Monday, March 05, 2007

The THOR PS10 "Smart " Power Station

"Every home with a good system needs a good power supply"


I've had a THOR Technologies Surge Shield A1 in my system for over 5 years. The A12 and PS10 is THOR's latest offering and brings a total power filtration system well below the usual costs for such a device.

The following information was supplied by THOR Technologies...

"Hi Fi source components are very sensitive to electrical pollution because the audio signal they produce is at a very low voltage, and this signal must be amplified in order to drive the speakers. Amplification is achieved by using the incoming mains supply to electronically boost the signal, and a polluted mains supply will prevent the electronics within your Hi Fi equipment from operating as intended. This causes a cascade effect within the electronic circuitry, resulting in a polluted amplified signal.

The Smart Power Station (PS10) has been developed to cater for the more sensitive digital technology that is now becoming the standard in our homes. It is designed to ensure constant, pure 240v pristine and unpolluted power to Hi Fi and Home Theatre equipment This technology enhances our movie experience and some enthusiasts try to emulate a concert experience too. Quite often performance is robbed from this type of equipment because of the fluctuating power and the performance from the PS10 has been likened to ‘flicking’ glass to ‘flicking’ crystal glass. The fluctuation can be caused by demands on the supply grid at various times of the day or even by other electrical conveniences we have in our homes like fridges, air-conditioners, washing machines, fluorescent lights and so on. Quite often the motors and compressors switching on and off rapidly can cause “dirty” power and this can diminish performance."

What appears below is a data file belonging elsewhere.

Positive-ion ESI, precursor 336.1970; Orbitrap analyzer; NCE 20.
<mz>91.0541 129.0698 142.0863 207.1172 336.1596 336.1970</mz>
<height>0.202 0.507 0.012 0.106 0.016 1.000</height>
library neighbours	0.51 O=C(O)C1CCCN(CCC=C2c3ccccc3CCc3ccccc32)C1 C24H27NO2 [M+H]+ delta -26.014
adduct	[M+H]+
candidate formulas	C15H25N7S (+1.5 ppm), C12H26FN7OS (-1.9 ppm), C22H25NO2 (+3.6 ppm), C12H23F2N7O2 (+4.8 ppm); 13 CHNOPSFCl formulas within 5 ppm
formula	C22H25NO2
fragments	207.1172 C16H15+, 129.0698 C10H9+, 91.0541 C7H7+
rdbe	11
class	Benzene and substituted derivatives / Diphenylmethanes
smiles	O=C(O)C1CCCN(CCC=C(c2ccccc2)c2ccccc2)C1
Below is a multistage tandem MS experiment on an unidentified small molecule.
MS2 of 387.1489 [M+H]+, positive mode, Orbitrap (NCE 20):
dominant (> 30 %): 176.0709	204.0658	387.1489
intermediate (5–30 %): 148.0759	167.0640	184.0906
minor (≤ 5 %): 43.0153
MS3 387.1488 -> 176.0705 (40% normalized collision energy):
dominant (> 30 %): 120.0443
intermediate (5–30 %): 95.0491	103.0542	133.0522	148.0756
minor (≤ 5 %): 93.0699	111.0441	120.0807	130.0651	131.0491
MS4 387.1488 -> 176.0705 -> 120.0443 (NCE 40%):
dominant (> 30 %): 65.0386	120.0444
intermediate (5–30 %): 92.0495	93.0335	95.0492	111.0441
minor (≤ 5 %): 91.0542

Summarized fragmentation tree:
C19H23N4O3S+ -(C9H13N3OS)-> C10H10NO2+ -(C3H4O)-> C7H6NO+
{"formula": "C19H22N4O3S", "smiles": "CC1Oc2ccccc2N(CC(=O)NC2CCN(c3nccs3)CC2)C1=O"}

"On the front panel of the PS10 are LED’s showing both incoming power and outgoing power. So anyone will know just by looking what sort of power they are receiving at any time of day or night. There are also an additional 10 indicators which will show if the power becomes abnormal at any time. For instance an over voltage, under voltage, unusual, overall load plus other displays appear on the screen as and when necessary.

The final part of the unit is an 8 way customised power board which allows multiple components to enjoy the power filtering and protection on offer. The power board incorporates an active filter, Dynamic Active Tracking, which automatically self diagnosis any high voltage disturbances and rectifies them in less than a nanosecond so whatever is plugged into the smart board will never know there was a problem. The board has 3 completely separate circuit banks too. This stops components that may generate noise or cross talk from interfering with the enjoyment of the system. The combination of both the Power Station and the board produces a double power management solution not seen in the market before.

Additional Advantages:

  • Soft Start – 6 secs or 120 secs before putting power back into components (eg. Amplifiers hold charge and if power is brought back at the same time as other components the tsunami effect can be damaging).
  • Projectors – estimated 3000hrs for a good DLP at constant 240V. Globe life degrades if not getting constant 240V.
  • PS10 is a 10 amp unit (160V – 270V parameters) – to get the equivalent in a UPS = 3KVA min."
As you can see, the THOR PS10 is a full sized piece of hardware designed to go right into your EQ Rack. It is the same size and weight as my Poineer VSX 1011 AVR sitting on the shelf above it.


The differences between the THOR A1 [still current] and THOR A2 [now discontinued] were the input/output connections for either RJ11 and RJ45 [A1] or RF [A2]. The A12 replaced the A2 and provides all types of connections including an adaptor for F-Type [used in FOXTEL and cable internet installations]. Notice that the three pins of each socket were reversed on the A1, making the new THOR A12 a much more versatile product when used with large power transformers such as the step down units being employed by those with imported HD DVD players. On this board, I could only use 7 of the 8 outlets due to a large tranformers, but with the new A12, I can use all 8.

The true beauty of these products is that they are designed by Australian Electrical Engineers for Australian electrical conditions.

They also come with a full 6 YEARS and up to $500 000 [PS10] connected equipment WARRANTY

The retial prices are as follows:

$1499.00 [PS10]

$299.95 [A12]

$249.95 [A1]

An interesting point I would like to note is that projector's Lamp did not flicker when fed a consistent 240V and based on the reading on the front panel [highest figure was 253V], it is not surprising that flicker is seen when not plugged into this unit. A well engineered product.

EMAIL ME for special Internet pricing